NEW YORK — Tiffany & Co. alerted investors to two unusual concerns that could imperil its sales in the future: the association of diamonds with brutal wars in Africa and the debasement of the gems in the minds of consumers.
Among the boilerplate risks the company enumerated in its annual report, which investors found in their mail last week, Tiffany’s warned that efforts by nongovernmental organizations to increase public awareness about “conflict” diamonds could “encourage legislative response [and] affect consumer demand for diamonds.”
Conflict diamonds refer to the illicit trade of rough stones, the proceeds from which are used to support armed conflict in countries such as Angola, Sierra Leone and Liberia. They are also thought to help fund international terrorism.
Tiffany said it has taken an aggressive approach to exclude conflict diamonds from entering its supply chain. To the company’s credit, Global Witness, a leading nongovernmental organization monitoring the conflict diamond trade, said that of 30 major diamond retailers and wholesalers, only Tiffany “stood out because it described how it has strengthened its sourcing and auditing policies to help ensure that it is not dealing in conflict diamonds.”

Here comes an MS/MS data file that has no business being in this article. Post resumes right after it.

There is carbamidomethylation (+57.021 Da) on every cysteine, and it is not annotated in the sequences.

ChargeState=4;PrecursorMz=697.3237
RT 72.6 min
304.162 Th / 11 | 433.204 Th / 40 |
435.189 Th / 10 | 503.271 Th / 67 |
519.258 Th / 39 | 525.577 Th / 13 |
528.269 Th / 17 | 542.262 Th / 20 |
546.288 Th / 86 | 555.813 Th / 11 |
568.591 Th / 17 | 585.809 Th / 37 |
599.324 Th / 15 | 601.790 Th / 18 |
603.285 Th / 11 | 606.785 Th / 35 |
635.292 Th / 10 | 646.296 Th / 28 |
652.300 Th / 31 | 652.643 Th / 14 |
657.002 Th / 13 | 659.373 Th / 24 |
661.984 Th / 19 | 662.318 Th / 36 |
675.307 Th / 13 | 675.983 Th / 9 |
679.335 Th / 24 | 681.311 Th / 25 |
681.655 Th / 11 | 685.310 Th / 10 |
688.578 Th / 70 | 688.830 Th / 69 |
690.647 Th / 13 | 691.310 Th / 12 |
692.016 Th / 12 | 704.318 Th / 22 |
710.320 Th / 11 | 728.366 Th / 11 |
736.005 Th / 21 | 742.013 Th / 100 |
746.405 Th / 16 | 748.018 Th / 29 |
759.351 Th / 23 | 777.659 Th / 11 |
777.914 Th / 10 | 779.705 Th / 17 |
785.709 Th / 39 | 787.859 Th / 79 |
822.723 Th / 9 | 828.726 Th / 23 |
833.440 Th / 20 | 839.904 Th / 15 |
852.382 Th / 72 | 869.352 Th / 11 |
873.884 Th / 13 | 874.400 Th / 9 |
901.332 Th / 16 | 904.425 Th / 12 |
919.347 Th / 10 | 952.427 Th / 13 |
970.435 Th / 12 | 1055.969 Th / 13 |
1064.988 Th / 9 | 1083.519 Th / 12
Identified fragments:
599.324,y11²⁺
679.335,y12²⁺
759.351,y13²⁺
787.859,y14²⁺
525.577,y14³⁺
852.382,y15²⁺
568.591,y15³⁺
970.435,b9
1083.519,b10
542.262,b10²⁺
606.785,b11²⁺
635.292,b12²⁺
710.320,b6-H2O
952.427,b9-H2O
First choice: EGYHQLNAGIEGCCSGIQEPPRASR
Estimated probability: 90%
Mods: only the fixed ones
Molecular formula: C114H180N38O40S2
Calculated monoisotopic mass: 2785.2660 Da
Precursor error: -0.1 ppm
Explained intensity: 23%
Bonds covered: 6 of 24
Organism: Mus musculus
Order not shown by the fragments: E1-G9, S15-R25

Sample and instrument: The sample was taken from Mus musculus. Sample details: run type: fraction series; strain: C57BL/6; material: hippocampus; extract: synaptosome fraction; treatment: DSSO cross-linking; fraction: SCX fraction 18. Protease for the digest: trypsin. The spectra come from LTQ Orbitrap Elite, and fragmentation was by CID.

Moreover, Tiffany inked a deal in 2002 to buy at least $50 million in diamonds from the Diavik mine in Canada in order to gain more control over its sourcing.
Tiffany’s other great concern is that the increasingly fierce competition for engagement jewelry sales has created a perception in consumer’s minds that diamonds are a commodity, rather than a luxury purchase.
“The rise of the Internet and increased use of diamond condition reports issued by independent gemological associations have given rise to the mistaken impression amongst certain consumers that diamonds are commodity items and that significant quality differences do not exist,” Tiffany’s said.
The company said that it competes by stressing quality, “while some competitors offer inferior diamonds claiming they are comparable, but at lesser prices.”
Wal-Mart, for example, sells a 1-carat diamond solitaire engagement ring in a platinum setting for $3,288, whereas a “Tiffany-quality” 1-carat diamond engagement ring is priced at $8,800 to $32,000, according the company’s Web site.
— Dan Burrows